Vice President Mike Pence’s October 4, 2018 speech was aimed at a domestic American audience, and the clear objectives were to lay the basis for an adversarial posture toward China and to justify President Trump’s accusation that China is interfering in America’s electoral process.
As Japan's Prime Minister Shinzo Abe makes a rare visit to China—the first formal bilateral visit by a Japanese leader to China in nearly seven years—important ties bond the two countries in an era of U.S. unilateralism.
On October 30, Brookings's John L. Thornton China Center and Yale Law School's Paul Tsai China Center hosted a public debate about the future of U.S.-China relations. Evan Osnos moderated the debate between two teams of distinguished experts examining whether or not U.S. and Chinese interests are “fundamentally incompatible.”
Trump and China’s Xi to meet. President Trump and Chinese leader Xi Jinping have agreed to meet next month at the G-20 summit in Buenos Aires in hopes of resolving their intensifying trade conflict. “They basically see in this political environment that you can’t do much because President Trump is surrounded by anti-China people,” Cheng Li tells The Washington Post. “It’s difficult to know what Trump will do.”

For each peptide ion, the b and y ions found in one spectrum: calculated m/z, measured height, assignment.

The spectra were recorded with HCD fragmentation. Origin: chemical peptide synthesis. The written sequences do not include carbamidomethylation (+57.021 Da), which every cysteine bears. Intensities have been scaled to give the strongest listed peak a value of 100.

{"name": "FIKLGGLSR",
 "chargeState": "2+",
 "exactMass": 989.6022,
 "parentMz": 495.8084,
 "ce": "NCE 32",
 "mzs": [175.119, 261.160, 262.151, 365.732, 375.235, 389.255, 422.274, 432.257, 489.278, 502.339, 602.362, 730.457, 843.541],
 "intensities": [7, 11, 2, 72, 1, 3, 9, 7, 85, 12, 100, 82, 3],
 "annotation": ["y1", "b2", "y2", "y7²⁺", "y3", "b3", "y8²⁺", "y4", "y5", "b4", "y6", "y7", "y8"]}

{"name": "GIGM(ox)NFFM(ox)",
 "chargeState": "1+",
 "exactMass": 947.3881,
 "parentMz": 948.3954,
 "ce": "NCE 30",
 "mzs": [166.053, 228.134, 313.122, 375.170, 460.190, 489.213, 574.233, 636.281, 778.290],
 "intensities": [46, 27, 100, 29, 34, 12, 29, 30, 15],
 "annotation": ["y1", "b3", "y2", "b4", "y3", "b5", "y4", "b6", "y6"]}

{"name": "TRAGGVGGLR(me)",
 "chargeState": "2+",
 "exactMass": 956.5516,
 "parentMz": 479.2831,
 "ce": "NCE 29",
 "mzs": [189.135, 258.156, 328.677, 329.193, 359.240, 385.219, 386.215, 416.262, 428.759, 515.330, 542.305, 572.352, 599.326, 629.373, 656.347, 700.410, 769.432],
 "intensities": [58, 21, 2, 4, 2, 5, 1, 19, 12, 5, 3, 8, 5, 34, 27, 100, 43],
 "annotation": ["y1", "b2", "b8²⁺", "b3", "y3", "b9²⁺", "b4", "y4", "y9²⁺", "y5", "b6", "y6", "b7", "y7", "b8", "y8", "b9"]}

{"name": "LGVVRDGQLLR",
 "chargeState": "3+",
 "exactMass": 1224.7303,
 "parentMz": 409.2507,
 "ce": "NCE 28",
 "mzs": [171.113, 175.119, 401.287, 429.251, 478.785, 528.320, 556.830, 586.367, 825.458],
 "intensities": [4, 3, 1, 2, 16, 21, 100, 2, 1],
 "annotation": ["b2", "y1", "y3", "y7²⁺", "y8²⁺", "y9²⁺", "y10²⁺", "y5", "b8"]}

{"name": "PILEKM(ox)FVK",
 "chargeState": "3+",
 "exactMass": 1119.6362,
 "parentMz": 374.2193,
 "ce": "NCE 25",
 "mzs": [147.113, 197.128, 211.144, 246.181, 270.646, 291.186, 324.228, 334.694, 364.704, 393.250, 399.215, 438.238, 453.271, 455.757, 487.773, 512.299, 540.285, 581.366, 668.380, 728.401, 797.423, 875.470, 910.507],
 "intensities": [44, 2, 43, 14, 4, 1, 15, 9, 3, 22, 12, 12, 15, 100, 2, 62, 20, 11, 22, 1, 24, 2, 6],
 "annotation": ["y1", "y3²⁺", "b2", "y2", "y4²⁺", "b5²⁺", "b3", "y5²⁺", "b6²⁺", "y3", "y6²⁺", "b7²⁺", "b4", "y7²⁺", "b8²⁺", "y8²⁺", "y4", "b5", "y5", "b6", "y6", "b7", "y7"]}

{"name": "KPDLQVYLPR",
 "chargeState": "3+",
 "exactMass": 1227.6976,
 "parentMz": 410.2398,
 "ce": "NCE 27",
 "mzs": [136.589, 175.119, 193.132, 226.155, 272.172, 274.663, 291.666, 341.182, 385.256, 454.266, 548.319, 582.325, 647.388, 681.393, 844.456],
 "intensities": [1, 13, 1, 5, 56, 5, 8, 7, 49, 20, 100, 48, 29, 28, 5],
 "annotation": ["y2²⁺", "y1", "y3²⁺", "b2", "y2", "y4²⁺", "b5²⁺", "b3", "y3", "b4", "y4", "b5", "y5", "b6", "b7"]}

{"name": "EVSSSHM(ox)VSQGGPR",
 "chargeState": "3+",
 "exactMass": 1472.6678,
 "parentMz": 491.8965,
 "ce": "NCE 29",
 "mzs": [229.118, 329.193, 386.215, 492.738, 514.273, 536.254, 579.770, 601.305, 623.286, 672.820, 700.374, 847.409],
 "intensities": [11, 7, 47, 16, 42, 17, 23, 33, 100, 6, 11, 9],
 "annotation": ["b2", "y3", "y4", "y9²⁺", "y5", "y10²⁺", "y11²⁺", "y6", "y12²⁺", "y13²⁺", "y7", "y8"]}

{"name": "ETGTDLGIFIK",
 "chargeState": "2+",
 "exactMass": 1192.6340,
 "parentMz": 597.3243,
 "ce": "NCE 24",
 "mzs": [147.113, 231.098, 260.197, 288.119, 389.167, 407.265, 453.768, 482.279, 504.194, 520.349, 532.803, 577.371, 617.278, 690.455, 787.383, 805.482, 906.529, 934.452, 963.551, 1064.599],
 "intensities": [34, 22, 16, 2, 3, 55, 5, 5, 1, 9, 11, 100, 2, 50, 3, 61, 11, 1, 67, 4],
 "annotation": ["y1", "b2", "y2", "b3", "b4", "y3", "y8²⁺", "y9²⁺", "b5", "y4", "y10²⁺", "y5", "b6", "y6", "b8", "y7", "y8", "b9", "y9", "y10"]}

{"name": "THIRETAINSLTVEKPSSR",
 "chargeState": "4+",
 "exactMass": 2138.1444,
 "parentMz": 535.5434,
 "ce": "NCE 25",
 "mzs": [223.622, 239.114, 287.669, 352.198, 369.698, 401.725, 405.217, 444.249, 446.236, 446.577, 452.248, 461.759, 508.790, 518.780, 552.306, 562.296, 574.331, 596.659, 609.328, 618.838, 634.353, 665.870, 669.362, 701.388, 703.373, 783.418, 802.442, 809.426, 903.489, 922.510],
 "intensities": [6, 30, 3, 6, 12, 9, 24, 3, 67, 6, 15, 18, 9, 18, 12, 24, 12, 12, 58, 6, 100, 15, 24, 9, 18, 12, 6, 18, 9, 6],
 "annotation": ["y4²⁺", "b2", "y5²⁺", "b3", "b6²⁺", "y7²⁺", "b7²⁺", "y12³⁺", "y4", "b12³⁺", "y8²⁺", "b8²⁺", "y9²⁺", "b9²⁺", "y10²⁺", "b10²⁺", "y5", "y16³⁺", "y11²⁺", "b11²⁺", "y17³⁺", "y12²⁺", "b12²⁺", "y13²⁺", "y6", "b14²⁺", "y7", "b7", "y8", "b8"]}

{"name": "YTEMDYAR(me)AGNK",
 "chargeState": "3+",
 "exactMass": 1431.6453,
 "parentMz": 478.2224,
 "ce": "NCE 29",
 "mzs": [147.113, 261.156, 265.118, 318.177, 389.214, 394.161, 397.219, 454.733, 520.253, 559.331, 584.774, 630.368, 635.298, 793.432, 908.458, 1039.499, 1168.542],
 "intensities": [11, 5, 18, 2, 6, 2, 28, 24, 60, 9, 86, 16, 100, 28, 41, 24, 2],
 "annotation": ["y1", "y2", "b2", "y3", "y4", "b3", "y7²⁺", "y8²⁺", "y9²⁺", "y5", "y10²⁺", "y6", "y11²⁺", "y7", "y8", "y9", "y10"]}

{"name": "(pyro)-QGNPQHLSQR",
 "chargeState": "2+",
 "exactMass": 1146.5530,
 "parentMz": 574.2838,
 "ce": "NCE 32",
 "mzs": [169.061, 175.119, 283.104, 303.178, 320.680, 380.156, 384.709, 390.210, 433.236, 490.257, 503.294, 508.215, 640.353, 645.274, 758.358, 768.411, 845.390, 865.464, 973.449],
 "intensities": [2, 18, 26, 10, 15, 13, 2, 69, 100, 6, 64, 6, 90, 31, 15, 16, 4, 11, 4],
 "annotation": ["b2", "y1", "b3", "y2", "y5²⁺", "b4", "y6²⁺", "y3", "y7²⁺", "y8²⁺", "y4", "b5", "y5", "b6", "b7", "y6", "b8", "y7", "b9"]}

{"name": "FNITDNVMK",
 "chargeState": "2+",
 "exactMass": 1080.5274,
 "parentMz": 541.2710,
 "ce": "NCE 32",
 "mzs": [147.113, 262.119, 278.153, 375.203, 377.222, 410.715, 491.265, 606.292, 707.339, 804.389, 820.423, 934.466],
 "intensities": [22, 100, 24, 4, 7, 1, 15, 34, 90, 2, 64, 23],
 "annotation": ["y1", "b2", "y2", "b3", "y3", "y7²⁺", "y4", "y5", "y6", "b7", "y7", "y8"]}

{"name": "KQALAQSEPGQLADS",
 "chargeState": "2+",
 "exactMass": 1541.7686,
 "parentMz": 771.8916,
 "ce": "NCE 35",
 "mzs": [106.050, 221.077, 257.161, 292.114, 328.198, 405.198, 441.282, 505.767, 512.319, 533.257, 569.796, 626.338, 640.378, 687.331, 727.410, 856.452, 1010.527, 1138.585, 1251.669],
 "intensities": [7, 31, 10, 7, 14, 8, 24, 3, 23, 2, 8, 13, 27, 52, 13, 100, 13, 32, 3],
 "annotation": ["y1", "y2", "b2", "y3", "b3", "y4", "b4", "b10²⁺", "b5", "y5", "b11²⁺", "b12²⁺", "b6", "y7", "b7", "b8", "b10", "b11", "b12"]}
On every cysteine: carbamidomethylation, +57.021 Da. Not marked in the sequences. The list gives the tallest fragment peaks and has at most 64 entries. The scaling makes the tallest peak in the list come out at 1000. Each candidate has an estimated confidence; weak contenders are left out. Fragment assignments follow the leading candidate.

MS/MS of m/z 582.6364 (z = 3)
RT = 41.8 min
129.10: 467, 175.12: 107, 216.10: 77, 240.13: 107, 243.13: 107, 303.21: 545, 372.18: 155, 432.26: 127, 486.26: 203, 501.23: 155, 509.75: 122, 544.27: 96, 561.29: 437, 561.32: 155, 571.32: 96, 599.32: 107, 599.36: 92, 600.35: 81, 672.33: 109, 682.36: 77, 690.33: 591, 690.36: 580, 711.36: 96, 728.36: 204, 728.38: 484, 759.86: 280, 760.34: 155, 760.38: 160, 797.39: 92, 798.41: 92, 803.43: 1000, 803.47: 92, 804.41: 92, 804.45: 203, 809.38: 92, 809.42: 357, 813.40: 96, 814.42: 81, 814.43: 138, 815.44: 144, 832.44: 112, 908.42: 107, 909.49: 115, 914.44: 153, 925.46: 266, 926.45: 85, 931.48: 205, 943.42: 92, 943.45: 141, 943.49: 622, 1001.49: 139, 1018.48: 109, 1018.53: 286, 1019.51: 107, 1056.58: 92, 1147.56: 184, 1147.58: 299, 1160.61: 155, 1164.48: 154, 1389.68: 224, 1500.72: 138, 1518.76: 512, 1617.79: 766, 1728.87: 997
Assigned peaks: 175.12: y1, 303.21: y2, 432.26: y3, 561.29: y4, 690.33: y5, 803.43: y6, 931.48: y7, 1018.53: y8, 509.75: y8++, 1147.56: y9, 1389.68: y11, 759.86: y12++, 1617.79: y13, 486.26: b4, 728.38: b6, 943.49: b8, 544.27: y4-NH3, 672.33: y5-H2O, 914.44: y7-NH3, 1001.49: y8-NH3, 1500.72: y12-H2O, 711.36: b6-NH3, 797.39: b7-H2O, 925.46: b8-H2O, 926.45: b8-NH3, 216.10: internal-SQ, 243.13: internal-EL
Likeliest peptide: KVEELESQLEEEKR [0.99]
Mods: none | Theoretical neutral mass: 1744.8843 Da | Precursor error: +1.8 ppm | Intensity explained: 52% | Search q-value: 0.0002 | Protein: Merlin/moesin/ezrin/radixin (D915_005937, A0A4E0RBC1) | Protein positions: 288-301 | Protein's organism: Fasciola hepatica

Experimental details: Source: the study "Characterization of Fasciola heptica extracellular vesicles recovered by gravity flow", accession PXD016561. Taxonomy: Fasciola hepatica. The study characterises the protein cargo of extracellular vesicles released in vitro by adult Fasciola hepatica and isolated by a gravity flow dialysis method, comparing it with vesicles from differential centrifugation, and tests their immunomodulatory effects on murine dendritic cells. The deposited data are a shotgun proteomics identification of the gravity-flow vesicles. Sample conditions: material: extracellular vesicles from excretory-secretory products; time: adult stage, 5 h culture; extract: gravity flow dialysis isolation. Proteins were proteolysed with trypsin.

U.S. trade talks with China. The American approach to trade talks with China may not work, mostly because China won’t cave to U.S. demands for some time. “If President Trump’s strategy is to enter into a political and economic pain tolerance test with Xi Jinping, he is going to need to condition expectations with the American people and ask them to sacrifice,” Ryan Hass says to Vox.
The U.S. is beginning to feel Beijing's pressure. A string of countries over the past few years have decided that Chinese investment had more to offer than an alliance with Taiwan. "I would guess that the money that China is willing to offer to these countries is a lot greater than what Taiwan or the U.S. together can offer," Richard Bush tells Nikkei Asian Review.
About The China Center
The John L. Thornton China Center develops timely, independent analysis and policy recommendations to help U.S. and Chinese leaders address key long-term challenges, both in terms of U.S.-China relations and China's internal development.